Shoes, pregnant women, back pain … 5 misconceptions about running

I am a physiotherapist at the Sports Clinic (Hui Regional Hospital Center, Belgium), specializing in foot injuries.

In addition to my work as a clinician, I am also a researcher at the University of Liege (Institute of Human Movement). I am interested in the ankle complex being involved in injury prevention and long-distance running performance. These two aspects of my work allow me to combine the scientific evidence reported in the scientific literature with the reality of caring for an injured runner.

Running is one of the most practiced sports in the world due to its accessibility and low cost.

This sport has many advantages, but unfortunately it is balanced because it is about twice as often injured as the average of other sports. The incidence of injuries varies widely from study to study, but it seems that nearly 65% ​​of runners experience at least one injury each year.

The causes of running injuries are often misunderstood, especially because of the multifactorial aspect. This misunderstanding often leads to the development of false beliefs that often lead to the recurrence of injuries and sometimes the decisive discontinuation of sports practice. Our role as a health care actor is to challenge these unfounded beliefs in order to promote physical activity and adopt a lifestyle that is not sedentary to the general public. In this article, I will share with runners of all ages and levels the main beliefs I have to work on in clinical practice.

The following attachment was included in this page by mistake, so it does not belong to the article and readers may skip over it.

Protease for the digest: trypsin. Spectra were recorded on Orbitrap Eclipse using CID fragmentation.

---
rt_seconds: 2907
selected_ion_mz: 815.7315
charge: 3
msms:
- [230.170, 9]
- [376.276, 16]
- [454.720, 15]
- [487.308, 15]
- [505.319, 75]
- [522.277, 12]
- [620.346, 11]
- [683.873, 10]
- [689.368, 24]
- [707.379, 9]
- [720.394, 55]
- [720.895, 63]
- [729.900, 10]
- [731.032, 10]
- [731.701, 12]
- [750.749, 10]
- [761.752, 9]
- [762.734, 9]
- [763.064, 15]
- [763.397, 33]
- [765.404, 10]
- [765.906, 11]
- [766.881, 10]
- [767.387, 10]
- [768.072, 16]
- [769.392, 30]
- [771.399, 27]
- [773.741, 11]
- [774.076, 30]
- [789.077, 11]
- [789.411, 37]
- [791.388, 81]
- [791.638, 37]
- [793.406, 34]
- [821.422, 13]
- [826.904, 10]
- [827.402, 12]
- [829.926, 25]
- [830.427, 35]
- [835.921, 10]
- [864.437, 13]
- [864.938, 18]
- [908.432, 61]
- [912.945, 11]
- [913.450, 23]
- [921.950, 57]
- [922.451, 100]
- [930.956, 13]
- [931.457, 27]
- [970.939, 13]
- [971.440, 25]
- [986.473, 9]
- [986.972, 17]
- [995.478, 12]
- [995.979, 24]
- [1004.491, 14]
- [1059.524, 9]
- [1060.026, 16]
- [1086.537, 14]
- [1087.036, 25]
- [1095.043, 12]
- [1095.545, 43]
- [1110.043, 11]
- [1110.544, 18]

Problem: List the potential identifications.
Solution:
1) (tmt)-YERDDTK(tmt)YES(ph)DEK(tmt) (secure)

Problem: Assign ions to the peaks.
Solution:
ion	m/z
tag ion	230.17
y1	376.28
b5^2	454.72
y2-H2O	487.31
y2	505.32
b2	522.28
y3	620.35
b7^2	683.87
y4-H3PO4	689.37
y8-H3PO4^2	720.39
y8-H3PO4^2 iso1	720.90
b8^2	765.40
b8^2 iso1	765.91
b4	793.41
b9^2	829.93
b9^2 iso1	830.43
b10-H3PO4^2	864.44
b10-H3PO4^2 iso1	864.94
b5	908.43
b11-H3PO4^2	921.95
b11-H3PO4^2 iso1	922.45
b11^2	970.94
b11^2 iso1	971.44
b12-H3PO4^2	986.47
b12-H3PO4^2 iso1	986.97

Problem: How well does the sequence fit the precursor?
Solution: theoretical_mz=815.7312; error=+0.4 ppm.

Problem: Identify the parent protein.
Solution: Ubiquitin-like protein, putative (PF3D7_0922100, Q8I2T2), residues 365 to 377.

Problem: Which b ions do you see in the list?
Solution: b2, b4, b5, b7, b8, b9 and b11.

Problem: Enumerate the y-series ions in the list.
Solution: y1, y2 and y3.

“If you hurt yourself, your shoes won’t fit.”

Shoes are often guilty of looking like a running injury. The main argument is the lack of cushioning of the shoe or its wear condition. The shoe industry is billions of dollars. The brand is constantly inventing new models with additional features and technologies that may reduce the risk of injury. To date, the link between shoe type and the development of running injuries remains weak. Indeed, studies attempting to demonstrate the benefits of cushioning and the effects of shoe wear on the development of running injuries have failed. Conversely, shoes with considerable cushioning may even seem to cause greater joint stress. Therefore, the choice of shoe should be personal and primarily result from the comfort you feel when wearing it.

“My doctor told me I had osteoarthritis, I can’t run anymore.”

Osteoarthritis is a condition that affects cartilage, which affects the majority of the population. The series of impacts caused by running exercises is often mistakenly considered harmful to cartilage. However, the scientific literature has a completely different view on this issue.

Cartilage thickness decreases within minutes of running activity, but returns to normal after only one hour. Other studies have shown that recreational runners have less osteoarthritis than those who tend to sit down. This can be partially explained by the long-term adaptation of cartilage due to the effects associated with running, but also by the secondary benefits of running practice (weight loss, muscle strength gain, etc.). Studies show that running with signs of osteoarthritis does not worsen the symptoms or further worsen the cartilage. Therefore, osteoarthritis should not discourage running practice.